properties of these cosmic highways.

    Finding a triple merger is extremely rare, says astrophysicist Craig Sarazin of the
    University of Virginia in Charlottesville. It will help to measure the mass of dark matter
    and its level of influence on visible matter, he says. Though researchershave seen
    smaller versions of such mergers before, says astrophysicist Mike Hudson of the University
    of Waterloo in Canada, with this one investigators will have to "disentangle the wreckage
    and figure out exactly what happened." If it can be done, he says, it should yield
    "important clues to cluster and galaxy formation."



  2. #2
    john030409's Avatar
    john030409 Guest

    Default The Mother of All Pileups [suggests dark matter's hand]

    On Apr 18, 9:55 pm, Sam Wormley <sworml...@mchsi.com> wrote:


    Atoms are unimaginably far apart in gases,
    closer in fluids, and packed together in solids.

    Galaxies do the same thing.

    No, we are not a uniformly-expanding gas.
    There are chunks of fluid or solid
    in that gas.

    Hopefully, we're not a nuclear explosion, but at
    the time scales of galaxies versus atoms, it
    really doesn't matter.

    john
    galaxy model for the atom
    http://users.accesscomm.ca/john/

  3. #3
    hanson's Avatar
    hanson Guest

    Default The Mother of All Pileups [suggests dark matter's hand]


    "john030409" <vegan16@accesscomm.ca> wrote:
    Wormley <sworml...@mchsi.com> cited & wrote:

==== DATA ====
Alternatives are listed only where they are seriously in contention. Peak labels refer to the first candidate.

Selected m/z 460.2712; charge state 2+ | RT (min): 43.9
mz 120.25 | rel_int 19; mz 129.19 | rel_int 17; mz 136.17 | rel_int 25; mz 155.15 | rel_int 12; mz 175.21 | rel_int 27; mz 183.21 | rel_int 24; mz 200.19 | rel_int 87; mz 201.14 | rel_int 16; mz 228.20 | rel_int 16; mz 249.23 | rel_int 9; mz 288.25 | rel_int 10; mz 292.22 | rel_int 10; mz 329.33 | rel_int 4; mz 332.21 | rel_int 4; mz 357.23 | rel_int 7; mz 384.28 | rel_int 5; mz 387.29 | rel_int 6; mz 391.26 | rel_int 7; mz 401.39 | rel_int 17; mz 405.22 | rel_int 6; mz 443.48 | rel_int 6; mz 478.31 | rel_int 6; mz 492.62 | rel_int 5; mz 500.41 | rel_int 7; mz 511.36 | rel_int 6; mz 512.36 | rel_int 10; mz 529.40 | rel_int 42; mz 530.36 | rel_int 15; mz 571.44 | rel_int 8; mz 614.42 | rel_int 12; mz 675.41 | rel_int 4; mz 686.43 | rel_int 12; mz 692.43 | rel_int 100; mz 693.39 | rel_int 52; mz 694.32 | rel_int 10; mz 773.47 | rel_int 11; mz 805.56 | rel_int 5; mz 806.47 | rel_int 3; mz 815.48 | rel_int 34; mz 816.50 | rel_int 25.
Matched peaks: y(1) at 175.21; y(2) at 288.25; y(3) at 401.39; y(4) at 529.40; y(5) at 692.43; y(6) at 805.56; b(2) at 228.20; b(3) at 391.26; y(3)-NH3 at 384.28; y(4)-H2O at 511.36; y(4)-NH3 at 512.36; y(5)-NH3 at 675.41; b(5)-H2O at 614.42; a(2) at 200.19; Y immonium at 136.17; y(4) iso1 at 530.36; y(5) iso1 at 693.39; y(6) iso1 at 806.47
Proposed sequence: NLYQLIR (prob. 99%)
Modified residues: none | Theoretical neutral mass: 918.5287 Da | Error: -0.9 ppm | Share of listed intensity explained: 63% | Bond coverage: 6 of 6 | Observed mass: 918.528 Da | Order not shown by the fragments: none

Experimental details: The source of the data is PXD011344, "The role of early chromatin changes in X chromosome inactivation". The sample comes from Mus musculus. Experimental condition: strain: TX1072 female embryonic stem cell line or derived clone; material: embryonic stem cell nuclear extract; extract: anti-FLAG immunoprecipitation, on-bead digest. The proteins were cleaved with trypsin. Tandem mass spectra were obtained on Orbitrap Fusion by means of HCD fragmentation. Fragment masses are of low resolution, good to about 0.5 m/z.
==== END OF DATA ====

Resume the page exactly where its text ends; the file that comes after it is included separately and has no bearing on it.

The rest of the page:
The Mother of All Pileups
    http://sciencenow.sciencemag.org/cgi...ull/2009/417/2
    In a faraway corner of the universe, a crash of cosmic
    proportions is under way, cramming more than 1000 galaxies
    into a space normally reserved for a handful. ... [snip]....
    John, the vegan, wrote:
    Atoms are unimaginably far apart in gases,
    closer in fluids, and packed together in solids.
    Galaxies do the same thing.
    No, we are not a uniformly-expanding gas.
    There are chunks of fluid or solid in that gas.
    Hopefully, we're not a nuclear explosion, but at
    the time scales of galaxies versus atoms, it
    really doesn't matter.
    hanson wrote:
    ahahaha... John, calculate your "unimaginably far part"
    distance in a gas under standard conditions: There is
    1 mole of atoms = 6*10^23 atoms crammed into a
    volume of only 22.4 liters, (~ 5 Gallons).
    Now run these numbers... and then give me a definition
    for/or your "far" .... Even in "empty", intergalactic space
    it is conjectured that there are 3-4 atoms per cubic meter,
    which amounts to the atoms being just a foot or so apart...
    ....ahahahahaha... .
    So, John, if you'd made references in your tripe to the
    self similarity of the situation, then you would have
    generated a more palatable view... Do you get it?
    Anyway, thanks for the laughs... ahahahanson

  4. #4
    Damaeus's Avatar
    Damaeus Guest

    Default The Mother of All Pileups [suggests dark matter's hand]

    Reading from news:sci.physics,
    Sam Wormley <swormley1@mchsi.com> posted:


    Was underway a long time ago. The light from it is just now getting here,
    so it's just now observable. Does not mean it's underway now.

    Damaeus